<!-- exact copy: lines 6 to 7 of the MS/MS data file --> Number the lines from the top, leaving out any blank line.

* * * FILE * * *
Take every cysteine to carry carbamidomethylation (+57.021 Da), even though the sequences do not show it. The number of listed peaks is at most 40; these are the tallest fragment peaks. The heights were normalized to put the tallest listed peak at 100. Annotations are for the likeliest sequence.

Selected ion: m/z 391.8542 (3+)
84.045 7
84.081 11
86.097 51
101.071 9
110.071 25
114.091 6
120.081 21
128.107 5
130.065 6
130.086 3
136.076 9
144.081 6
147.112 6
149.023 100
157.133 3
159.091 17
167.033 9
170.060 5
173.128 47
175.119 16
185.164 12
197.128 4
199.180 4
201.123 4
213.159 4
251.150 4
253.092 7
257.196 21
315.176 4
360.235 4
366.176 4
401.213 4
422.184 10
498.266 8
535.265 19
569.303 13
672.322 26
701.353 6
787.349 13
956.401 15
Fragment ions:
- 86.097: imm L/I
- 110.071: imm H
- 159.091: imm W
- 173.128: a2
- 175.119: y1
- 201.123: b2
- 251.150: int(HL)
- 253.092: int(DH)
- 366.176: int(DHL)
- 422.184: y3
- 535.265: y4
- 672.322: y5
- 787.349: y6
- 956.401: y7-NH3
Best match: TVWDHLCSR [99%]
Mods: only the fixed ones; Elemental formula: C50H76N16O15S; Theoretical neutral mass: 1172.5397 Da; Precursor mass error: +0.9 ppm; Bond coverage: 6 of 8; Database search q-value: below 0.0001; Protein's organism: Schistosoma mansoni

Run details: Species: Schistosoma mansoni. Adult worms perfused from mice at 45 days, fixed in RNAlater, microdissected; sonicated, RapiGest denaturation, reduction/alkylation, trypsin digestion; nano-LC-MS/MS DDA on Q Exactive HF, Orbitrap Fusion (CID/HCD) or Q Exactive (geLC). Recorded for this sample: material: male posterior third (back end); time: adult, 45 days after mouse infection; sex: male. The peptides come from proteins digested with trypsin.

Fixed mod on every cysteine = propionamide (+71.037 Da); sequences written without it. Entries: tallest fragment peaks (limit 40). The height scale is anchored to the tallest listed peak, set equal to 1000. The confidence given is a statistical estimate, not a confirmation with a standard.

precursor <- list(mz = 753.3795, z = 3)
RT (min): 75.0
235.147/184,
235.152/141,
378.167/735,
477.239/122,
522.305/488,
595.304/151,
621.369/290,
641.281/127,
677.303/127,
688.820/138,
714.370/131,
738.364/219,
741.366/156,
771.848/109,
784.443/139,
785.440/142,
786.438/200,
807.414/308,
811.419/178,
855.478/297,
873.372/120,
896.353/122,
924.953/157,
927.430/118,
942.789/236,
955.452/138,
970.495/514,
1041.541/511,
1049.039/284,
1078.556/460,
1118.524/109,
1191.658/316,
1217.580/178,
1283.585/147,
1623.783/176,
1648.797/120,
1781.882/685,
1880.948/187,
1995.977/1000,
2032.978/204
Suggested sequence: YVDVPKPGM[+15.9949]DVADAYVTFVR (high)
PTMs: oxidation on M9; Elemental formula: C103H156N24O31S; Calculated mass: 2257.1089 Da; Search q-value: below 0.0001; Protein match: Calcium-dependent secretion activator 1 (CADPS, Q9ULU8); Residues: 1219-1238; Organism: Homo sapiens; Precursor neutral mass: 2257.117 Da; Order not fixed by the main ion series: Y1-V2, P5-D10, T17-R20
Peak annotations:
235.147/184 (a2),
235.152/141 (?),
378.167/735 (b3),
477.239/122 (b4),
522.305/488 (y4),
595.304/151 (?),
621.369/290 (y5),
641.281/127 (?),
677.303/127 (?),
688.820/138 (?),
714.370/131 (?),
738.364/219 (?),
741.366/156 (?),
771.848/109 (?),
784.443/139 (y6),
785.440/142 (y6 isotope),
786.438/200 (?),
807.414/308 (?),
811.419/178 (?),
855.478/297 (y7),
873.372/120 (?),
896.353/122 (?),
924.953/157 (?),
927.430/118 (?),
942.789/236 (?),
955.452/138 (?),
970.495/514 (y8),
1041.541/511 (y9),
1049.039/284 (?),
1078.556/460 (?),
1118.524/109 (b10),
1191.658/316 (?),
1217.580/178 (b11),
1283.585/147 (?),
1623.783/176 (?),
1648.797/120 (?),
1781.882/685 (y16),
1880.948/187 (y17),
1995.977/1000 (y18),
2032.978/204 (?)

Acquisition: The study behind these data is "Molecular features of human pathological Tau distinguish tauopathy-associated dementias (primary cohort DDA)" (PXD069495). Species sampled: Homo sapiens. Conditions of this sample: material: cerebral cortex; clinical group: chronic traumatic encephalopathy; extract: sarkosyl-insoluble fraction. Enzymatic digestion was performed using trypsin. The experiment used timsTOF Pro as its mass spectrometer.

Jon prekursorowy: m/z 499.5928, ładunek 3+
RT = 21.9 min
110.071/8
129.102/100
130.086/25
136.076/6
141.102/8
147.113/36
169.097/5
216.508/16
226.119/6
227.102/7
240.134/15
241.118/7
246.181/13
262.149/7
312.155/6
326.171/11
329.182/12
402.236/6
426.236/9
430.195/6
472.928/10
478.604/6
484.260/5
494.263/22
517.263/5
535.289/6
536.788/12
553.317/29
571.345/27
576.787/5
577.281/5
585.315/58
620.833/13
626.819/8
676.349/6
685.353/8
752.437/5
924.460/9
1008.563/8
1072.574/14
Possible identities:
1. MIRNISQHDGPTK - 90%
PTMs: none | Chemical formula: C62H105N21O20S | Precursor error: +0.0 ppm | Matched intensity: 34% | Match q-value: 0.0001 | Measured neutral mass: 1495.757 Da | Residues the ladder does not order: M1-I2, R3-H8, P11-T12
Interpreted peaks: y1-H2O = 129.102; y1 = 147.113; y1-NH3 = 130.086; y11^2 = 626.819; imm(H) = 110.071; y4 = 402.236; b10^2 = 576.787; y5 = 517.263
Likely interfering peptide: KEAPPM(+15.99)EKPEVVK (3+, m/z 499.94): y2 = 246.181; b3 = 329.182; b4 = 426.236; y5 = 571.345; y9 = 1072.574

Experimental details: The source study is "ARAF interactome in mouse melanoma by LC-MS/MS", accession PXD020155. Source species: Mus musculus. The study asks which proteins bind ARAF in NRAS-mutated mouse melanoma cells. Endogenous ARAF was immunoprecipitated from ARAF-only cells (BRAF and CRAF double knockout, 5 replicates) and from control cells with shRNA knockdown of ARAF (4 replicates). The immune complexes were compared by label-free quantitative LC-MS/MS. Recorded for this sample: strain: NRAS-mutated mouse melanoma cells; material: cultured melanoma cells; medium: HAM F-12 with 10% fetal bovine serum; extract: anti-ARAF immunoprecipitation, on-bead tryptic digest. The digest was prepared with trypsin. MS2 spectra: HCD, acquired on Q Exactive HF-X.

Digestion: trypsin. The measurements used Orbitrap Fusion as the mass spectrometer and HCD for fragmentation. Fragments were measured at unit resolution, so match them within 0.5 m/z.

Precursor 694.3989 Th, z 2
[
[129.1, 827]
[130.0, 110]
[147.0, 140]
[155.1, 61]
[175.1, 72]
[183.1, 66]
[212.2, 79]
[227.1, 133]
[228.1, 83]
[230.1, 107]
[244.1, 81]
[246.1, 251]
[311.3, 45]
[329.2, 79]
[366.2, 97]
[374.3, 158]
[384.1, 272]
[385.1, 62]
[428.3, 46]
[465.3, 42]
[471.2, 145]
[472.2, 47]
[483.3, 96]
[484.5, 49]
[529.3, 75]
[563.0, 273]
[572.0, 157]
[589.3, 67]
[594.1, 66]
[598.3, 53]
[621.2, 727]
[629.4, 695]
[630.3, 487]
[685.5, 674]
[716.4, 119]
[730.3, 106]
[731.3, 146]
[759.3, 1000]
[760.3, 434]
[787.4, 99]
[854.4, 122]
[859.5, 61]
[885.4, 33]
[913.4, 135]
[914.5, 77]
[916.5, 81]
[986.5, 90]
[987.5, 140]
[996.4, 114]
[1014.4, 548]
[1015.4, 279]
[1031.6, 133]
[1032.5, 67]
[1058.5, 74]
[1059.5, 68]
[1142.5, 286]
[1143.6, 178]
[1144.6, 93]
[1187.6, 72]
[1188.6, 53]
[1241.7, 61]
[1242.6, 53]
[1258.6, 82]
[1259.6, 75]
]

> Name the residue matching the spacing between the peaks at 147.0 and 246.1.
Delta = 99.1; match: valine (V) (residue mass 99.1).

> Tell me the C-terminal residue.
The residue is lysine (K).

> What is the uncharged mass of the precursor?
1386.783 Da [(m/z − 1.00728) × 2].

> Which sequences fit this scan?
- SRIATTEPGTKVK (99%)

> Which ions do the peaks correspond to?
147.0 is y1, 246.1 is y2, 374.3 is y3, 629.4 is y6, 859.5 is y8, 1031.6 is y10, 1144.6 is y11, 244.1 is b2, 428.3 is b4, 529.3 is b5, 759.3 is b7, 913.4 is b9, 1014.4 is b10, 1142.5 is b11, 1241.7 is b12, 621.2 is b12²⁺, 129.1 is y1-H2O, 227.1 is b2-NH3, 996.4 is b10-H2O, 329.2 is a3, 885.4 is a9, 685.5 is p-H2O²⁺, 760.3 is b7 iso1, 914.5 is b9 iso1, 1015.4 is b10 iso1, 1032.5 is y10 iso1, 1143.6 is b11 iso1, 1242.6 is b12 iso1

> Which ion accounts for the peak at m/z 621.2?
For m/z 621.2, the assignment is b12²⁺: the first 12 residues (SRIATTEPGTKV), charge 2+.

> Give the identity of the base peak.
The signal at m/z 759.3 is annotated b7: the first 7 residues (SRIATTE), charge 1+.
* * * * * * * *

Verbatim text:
101.071 9
110.071 25